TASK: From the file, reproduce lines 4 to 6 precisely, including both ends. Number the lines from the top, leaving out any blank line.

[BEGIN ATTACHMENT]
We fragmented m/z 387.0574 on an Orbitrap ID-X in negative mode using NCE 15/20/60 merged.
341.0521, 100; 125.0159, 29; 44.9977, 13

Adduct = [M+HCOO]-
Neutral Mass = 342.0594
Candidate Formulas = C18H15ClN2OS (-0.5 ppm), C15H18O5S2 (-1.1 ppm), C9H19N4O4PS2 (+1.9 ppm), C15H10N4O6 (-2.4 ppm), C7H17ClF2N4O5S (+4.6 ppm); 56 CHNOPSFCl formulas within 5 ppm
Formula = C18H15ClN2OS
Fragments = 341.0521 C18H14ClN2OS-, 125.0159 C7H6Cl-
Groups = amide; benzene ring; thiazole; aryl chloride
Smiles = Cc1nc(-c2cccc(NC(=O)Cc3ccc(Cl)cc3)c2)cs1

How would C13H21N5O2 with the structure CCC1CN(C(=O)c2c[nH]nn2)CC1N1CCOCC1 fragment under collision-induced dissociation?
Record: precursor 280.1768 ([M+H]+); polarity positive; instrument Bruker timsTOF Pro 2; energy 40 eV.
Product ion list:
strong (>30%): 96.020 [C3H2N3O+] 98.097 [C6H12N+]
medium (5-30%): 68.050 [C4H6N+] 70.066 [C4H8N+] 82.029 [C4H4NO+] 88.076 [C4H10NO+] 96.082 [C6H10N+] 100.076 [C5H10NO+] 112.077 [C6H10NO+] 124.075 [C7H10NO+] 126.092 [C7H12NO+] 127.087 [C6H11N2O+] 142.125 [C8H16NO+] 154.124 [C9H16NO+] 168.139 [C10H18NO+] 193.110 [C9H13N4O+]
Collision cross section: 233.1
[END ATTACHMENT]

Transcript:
Neutral Mass = 342.0594
Candidate Formulas = C18H15ClN2OS (-0.5 ppm), C15H18O5S2 (-1.1 ppm), C9H19N4O4PS2 (+1.9 ppm), C15H10N4O6 (-2.4 ppm), C7H17ClF2N4O5S (+4.6 ppm); 56 CHNOPSFCl formulas within 5 ppm
Formula = C18H15ClN2OS